West Coast arrests of drug smugglers are on the increase, say US Coast Guard and Drug Enforcement Authority (DEA) spokesmen. Two factors are involved, these officials believe: (1) diversion of some smuggling operations from the East Coast because of recent successful crackdowns there and (2) stepped-up efforts on this coast by the Coast Guard, DEA, and US Customs.
Operations on this side of the country could be even more effective, says George Halpin, West Coast regional director of the DEA, if a proposal pending in Congress is approved. The bill -- a version of which has been passed by the House of Representatives -- would permit US Navy and Air Force planes with sophisticated electronic gear to spot suspicious vessels for the drug-enforcement authorities. This would be done while on regular reconnaissance and training missions. Coast Guard vessels would follow up on the information.
There is not a great deal of specific evidence so far that East Coast smugglers have moved their operations into the Pacific area. But Mr. Halpin notes that one individual arrested when a marijuana "mother ship" was seized off the California coast earlier this year had been arrested twice by East Coast authorities.
Another ship was seized July 29 southwest of San Francisco, suspected of having delivered some 18 tons of marijuana to four small boats in nothern Puget Sound, Wash. Ten persons were arrested when those boats were seized.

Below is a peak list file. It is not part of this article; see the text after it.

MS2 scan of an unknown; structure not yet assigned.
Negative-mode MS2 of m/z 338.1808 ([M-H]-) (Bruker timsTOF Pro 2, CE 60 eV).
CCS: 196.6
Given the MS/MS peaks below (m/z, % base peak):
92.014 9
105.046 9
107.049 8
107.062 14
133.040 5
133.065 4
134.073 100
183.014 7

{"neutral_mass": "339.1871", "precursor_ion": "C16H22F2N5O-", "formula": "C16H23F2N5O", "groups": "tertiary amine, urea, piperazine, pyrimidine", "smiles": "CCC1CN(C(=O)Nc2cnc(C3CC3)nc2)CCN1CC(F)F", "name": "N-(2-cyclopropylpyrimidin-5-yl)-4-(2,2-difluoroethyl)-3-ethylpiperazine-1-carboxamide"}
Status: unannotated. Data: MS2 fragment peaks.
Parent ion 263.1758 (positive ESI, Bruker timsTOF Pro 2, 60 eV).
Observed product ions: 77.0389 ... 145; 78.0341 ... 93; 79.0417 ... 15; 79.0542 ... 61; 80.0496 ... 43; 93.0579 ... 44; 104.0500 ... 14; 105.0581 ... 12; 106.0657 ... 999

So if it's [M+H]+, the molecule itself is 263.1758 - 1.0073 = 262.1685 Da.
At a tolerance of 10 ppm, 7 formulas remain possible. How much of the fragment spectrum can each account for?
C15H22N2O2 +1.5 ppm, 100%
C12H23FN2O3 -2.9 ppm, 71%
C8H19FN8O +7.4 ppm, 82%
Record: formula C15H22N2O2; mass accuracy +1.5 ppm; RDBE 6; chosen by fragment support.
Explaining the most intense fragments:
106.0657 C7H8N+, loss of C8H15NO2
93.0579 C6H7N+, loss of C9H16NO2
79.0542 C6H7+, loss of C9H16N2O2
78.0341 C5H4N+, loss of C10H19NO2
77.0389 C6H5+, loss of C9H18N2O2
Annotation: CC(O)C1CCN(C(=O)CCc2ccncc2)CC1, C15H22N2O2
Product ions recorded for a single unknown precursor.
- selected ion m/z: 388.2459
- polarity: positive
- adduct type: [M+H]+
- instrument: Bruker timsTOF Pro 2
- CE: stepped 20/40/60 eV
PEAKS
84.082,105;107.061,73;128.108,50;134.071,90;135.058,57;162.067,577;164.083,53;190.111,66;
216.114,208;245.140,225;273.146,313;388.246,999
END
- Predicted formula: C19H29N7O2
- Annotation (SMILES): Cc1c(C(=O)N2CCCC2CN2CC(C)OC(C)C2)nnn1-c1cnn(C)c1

Acting upon intelligence reports indicating greater smuggling activity on the West Coast, drug enforcement authorities there began beefing up their effort.
Halpin and Comdr. Walter John, chief of the intelligence and law enforcement branch of the 12th Coast Guard district, both point out that it is easier to land marijuana on the Pacific coast than on the Atlantic coast. That is because there are no natural "choke points," such as the Strait of Florida, on the Western shoreline. Although some of the smuggling vessels pass through the Panama Canal, there is seldom any obvious justification for inspecting their cargoes at that busy facility, Halpin says.
One boost to the drug-enforcement effort was the transfer of a Coast Guard cutter from Atlantic to Pacific duty a little over a year ago. Comdr. Stephen Leane, chief of maritime law enforcement for the Coast Guard commander of Pacific areas, is studying the situation to determine whether manpower and vessels should be shifted from fisheries supervision off Oregon and Washington and in the Gulf of Alaska to help in the fight against drug smugglers.